They moved to Florida after their January 2014 marriage at Key West. “We were both living in Cincinnati and had good jobs and all that, but after we got married, we started asking ourselves, ‘Why is it that we live in Cincinnati?’ We thought, ‘Why not give Florida a shot?’ If we didn’t like it, we’d move back in a year. It was a huge leap of faith because we didn’t have jobs down here. Since it was both our second marriages, we decided that we would get rid of everything we had up to that point. We moved down here in two cars. If it didn’t fit in the cars, it didn’t come. It’s been a tremendous blessing ever since. We moved into our boat fulltime about 2 ½ years ago. We have a place here, but we keep it rented out. We were down in Key West for a couple of months — March, April, May — and had a blast down there, but Sarasota’s pretty much our home.”

Joe’s parents divorced in the late 1990s, but both live nearby in condos he helped them find and renovate. When Joe and Angel moved onto the boat, Joe’s sister Dori bought their house. She helps look after their parents.

Joe keeps busy at this and that, working on remodeling projects, but “it’s only for people who I know and I like. It keeps me from just sitting around on the boat, or fishing.

“I’ve been very blessed. We live a very comfortable life. We could always have a bigger, better, faster boat but we love the one we’ve got.

“The only thing I do in baseball anymore — and I’ve been doing it 20 or 21 years — is the Reds invited me to coach fantasy camp. I’ve been doing that, and that’s enough. It’s nice because I get to see some of the old guys. I get to meet some guys who played after me, or before me.

“Life is good. I can honestly say that I’ve never been happier than I am today.”

Last revised: September 16, 2021



This biography was reviewed by James Forr and Norman Macht and fact-checked by Kevin Larkin.



1 This Joe Price is not to be confused with the New York Giants center fielder of the same name. Joseph Preston Price played with the Giants in 1928 and his entire major league career consisted of one at bat in one game. The game was on September 5, 1928, against the Phillies at Baker Bowl. The Giants held a 12-3 lead when Price — who had played two innings without an outfield chance — came to bat against Augie Walsh, leading off the top of the ninth inning. He took a called third strike.

2 Author interview with Joe Price on July 2, 2021. Unless otherwise attributed, all direct quotations come from this interview.

3 Price said, “While I was playing baseball, he started his own company [Ramona Bottling]. I invested in that and by the time I got out, it was a growing company and so I got involved with that. We ended up selling that in 2000. We got up to about 110 employees and we ended up selling it to a company that was publicly traded — McKesson HOC at that time.”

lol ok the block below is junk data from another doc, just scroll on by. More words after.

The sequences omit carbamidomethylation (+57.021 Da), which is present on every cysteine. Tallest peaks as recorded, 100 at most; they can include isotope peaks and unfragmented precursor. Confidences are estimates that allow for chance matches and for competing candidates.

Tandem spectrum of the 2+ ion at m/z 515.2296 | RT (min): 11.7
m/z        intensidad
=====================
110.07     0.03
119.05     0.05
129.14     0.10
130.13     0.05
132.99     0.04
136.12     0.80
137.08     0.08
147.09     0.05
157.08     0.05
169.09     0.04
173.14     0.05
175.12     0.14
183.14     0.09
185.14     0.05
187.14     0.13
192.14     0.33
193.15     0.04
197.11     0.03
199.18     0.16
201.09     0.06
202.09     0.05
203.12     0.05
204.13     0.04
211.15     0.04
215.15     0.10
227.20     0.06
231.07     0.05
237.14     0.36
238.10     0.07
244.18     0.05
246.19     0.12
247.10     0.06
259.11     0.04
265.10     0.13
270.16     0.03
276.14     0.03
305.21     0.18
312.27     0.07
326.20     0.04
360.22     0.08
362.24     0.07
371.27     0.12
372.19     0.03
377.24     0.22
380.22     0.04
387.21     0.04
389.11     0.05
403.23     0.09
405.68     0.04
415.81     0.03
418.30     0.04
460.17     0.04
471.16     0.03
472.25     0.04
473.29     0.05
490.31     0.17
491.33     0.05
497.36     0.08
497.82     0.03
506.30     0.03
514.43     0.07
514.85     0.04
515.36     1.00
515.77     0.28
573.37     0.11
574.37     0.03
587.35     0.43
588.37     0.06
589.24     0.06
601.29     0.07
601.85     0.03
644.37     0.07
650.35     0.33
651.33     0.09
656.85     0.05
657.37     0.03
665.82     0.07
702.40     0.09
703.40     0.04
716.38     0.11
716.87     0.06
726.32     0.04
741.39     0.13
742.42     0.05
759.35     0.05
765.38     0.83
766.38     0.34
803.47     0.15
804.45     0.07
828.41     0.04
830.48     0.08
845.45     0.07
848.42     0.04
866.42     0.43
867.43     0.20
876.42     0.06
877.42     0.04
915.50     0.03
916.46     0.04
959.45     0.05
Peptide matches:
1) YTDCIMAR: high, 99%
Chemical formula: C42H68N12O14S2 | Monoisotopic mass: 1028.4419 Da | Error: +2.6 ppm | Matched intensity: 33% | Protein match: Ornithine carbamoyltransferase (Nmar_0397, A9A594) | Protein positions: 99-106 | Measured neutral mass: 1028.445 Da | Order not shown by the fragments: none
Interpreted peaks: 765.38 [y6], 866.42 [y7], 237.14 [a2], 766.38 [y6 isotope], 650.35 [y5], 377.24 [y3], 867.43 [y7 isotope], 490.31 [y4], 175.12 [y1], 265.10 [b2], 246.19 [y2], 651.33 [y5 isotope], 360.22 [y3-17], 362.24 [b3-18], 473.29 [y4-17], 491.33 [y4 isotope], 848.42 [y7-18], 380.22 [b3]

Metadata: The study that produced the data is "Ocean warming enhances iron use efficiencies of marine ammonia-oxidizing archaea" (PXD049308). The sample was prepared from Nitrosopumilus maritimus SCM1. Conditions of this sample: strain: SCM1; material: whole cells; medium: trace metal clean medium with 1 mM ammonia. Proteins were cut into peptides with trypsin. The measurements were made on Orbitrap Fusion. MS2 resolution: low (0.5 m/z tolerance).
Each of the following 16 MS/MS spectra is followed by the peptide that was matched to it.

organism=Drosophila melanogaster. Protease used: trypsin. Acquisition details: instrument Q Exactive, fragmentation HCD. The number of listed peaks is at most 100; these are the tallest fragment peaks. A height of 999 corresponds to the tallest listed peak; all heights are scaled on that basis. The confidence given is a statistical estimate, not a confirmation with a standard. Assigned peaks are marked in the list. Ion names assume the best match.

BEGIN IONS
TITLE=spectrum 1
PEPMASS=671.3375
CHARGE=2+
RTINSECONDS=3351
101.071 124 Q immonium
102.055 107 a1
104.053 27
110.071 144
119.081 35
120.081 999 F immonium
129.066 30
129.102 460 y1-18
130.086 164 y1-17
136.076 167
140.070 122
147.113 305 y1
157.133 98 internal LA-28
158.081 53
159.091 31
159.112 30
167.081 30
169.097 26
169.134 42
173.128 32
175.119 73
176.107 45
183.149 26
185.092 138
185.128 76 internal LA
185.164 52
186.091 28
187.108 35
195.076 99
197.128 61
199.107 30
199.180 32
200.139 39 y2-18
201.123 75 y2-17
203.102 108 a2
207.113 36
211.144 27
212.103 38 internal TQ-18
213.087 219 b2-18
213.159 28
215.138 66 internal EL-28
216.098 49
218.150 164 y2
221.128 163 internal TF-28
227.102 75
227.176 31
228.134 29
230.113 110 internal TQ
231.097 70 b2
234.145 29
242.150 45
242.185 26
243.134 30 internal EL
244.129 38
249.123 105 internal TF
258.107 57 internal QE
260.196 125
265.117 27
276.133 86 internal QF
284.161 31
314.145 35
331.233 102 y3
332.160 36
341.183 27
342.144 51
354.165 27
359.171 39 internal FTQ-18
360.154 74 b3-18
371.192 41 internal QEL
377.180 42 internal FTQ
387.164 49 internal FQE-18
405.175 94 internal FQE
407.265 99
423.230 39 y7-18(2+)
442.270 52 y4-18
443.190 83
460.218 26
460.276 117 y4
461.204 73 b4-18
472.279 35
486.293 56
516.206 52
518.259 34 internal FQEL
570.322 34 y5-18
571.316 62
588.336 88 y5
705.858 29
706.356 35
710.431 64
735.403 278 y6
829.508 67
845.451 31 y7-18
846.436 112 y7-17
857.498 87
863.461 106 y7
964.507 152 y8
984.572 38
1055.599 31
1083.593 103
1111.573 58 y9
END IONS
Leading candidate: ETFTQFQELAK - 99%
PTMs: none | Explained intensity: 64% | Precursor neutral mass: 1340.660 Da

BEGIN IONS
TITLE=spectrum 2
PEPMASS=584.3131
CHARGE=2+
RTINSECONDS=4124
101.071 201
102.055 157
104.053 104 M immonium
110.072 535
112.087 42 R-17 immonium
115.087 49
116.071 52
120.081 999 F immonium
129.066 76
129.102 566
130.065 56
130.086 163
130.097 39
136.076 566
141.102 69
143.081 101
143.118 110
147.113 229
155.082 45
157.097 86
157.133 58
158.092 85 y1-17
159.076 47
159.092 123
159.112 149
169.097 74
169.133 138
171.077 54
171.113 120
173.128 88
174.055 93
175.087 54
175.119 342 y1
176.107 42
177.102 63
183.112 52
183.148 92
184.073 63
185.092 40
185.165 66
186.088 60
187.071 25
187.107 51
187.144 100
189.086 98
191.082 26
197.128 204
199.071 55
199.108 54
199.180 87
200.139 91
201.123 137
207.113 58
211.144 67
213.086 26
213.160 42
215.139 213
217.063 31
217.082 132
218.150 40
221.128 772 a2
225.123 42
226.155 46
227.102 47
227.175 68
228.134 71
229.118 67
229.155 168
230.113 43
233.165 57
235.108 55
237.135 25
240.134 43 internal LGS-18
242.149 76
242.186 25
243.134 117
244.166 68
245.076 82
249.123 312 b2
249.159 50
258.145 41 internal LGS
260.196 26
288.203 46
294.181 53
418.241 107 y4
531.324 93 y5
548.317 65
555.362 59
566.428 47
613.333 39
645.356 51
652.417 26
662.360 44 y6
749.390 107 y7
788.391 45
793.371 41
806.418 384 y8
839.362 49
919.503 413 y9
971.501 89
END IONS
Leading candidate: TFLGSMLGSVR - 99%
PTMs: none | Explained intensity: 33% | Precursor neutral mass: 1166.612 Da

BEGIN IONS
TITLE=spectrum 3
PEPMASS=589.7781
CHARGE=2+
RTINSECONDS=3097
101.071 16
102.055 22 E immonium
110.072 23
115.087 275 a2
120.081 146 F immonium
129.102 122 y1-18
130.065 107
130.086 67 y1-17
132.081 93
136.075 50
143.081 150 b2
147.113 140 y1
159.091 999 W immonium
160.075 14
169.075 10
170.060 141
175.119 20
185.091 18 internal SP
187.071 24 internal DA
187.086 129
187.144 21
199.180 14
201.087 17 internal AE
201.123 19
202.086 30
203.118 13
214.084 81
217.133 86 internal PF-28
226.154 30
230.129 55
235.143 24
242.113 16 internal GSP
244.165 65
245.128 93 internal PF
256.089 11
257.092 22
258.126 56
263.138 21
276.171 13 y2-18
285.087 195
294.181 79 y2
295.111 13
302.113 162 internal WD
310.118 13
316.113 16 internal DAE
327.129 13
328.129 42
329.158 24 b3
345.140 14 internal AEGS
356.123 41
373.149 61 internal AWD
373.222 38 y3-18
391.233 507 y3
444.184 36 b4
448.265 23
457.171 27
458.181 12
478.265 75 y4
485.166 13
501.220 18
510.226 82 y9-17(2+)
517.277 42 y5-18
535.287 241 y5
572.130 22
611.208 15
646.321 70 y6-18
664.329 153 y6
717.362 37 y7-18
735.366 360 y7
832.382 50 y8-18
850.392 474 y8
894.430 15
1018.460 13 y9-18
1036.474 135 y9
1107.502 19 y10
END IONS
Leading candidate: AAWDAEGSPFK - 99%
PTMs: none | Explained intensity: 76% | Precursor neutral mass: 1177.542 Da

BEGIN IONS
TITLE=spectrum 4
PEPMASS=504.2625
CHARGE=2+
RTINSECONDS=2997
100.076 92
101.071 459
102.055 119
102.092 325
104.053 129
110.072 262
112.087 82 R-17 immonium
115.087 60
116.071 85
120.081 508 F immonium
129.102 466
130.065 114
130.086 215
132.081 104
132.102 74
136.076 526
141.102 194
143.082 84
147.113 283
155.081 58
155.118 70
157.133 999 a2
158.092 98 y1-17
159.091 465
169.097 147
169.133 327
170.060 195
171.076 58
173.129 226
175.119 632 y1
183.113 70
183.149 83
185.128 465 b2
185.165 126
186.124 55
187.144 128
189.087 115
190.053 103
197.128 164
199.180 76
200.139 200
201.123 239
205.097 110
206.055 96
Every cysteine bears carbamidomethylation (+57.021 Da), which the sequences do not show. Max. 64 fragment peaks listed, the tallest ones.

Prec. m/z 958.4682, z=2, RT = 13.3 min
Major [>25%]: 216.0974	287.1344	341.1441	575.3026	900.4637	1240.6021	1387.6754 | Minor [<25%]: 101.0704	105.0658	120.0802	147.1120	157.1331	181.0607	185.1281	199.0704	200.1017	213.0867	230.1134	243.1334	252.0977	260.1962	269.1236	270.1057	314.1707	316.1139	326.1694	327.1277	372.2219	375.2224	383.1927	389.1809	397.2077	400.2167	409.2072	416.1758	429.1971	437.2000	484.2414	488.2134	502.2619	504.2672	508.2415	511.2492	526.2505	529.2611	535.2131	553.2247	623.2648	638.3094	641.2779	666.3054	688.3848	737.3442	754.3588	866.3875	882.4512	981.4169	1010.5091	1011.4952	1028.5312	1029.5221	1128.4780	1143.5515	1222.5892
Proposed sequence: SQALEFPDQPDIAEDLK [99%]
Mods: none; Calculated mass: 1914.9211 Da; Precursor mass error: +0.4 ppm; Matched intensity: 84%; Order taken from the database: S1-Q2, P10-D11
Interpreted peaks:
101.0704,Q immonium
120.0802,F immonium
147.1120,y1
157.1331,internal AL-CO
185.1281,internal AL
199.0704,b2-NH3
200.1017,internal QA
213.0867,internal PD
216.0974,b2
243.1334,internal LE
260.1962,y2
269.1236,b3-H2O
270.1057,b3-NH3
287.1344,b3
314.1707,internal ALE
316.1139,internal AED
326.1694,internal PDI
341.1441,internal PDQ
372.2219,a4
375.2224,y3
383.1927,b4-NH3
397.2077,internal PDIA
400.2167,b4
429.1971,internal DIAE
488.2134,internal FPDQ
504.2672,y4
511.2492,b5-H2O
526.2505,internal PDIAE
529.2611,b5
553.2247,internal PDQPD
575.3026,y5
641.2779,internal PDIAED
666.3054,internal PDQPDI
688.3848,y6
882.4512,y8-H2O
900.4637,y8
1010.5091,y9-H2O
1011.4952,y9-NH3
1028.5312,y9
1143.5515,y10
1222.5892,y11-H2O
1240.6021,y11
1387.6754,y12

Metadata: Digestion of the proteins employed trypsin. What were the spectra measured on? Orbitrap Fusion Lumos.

4 He explained, “The night of the draft, my senior year in high school, I got a call from a scout with the Baltimore Orioles. We had a conversation and he asked me if I wanted to go to college or if I wanted to get drafted. We talked and I said I’d prefer to be drafted. What 17-year-old kid wouldn’t want that? He said, ‘Well, if I put a draft in on you, it’s not going to be in the top 10 rounds and you’re not going to get a lot of money. If you’d like to go to college, I might be able to steer you in the right direction there. Would you be interested in Oklahoma State?’ I said, ‘Yeah, I’d definitely be interested.’ He passed my name along to the coach at Oklahoma State at the time. Within 24 or 48 hours, he had offered me a full ride. He had never seen me play, but this scout had seen me play a lot.”

5 Price detailed the process. “Oklahoma at that time actually had a much better program. I didn’t know what I didn’t know when I went out to Oklahoma State. I loved the campus at Oklahoma State. Beautiful school. But the draw to get better personally had a lot to do with it. The coach at Oklahoma State was kind of like a crusty old guy. I was actually going to transfer after my sophomore year to the University of Hawaii, who had been recruiting me out of high school. When I left Oklahoma State and I let it be known, I also wrote a letter to a couple of the schools that I had played against when I was at Oklahoma State and that I saw had really good programs. The coach at Oklahoma contacted me and said he couldn’t give me a full ride, but he’d love for me to come back. My sophomore year I got beat by Oklahoma in the Big Eight tournament, 1-0, in extra innings, and I pitched the whole game. He was willing to give me an opportunity. I ended up going to Oklahoma just for the one year. I could only pitch in intrasquad games and batting practice but there were always scouts there. I was actually drafted in the fourth round and never pitched an inning in college ball that year.”